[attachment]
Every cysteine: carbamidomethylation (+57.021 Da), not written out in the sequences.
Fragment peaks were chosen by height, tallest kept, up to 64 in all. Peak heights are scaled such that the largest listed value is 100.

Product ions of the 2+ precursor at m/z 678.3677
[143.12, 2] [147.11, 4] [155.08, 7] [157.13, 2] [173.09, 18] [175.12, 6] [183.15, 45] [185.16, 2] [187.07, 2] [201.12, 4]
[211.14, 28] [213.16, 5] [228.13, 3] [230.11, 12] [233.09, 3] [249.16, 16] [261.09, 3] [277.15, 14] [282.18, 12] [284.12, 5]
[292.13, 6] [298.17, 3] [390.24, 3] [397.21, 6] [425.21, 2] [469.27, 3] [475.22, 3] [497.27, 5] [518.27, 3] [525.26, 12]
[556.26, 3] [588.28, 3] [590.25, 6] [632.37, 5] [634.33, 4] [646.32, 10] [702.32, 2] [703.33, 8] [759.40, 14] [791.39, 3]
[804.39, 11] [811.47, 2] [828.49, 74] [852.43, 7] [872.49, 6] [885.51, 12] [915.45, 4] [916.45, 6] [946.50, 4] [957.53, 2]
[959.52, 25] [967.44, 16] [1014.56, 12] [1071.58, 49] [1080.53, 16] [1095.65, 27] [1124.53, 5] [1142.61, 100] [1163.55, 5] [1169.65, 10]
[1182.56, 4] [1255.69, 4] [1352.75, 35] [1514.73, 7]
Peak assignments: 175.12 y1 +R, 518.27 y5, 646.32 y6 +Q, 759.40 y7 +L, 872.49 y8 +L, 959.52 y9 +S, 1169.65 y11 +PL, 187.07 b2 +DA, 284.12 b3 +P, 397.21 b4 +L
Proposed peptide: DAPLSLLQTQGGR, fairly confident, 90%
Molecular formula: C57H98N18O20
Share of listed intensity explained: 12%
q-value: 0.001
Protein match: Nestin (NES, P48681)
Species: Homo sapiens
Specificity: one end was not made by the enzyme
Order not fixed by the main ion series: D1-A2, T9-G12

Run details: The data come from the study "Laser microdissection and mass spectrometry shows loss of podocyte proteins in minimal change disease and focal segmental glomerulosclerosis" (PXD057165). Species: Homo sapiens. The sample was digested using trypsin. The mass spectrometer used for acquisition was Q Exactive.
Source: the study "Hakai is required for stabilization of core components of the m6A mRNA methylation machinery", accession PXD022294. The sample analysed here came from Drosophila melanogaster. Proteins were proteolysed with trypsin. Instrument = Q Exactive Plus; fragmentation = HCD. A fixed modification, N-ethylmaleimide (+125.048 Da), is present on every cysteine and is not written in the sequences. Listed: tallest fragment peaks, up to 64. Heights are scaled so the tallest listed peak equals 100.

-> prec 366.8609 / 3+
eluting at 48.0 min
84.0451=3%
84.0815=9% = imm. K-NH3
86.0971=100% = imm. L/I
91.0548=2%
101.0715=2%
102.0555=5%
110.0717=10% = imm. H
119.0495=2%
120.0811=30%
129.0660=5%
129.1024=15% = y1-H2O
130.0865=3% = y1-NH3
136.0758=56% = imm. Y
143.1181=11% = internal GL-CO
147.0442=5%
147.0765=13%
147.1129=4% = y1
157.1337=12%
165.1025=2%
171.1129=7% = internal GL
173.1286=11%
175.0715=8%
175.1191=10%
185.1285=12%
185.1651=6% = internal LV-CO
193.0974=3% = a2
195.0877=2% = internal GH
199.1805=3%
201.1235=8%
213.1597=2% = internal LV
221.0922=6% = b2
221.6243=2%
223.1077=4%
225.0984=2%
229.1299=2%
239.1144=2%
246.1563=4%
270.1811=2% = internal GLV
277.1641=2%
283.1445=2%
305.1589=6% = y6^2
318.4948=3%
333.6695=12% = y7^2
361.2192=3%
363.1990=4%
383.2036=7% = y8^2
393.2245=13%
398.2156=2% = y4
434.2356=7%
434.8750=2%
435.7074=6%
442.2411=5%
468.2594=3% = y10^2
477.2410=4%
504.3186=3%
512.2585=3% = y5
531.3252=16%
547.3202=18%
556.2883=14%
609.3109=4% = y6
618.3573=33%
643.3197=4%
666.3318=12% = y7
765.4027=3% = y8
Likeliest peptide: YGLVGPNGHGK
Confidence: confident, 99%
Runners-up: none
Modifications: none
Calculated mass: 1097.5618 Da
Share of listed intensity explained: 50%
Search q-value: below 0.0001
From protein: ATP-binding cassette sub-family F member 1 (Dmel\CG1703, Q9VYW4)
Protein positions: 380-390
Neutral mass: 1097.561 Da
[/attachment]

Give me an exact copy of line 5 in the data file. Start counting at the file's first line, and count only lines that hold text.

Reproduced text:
[211.14, 28] [213.16, 5] [228.13, 3] [230.11, 12] [233.09, 3] [249.16, 16] [261.09, 3] [277.15, 14] [282.18, 12] [284.12, 5]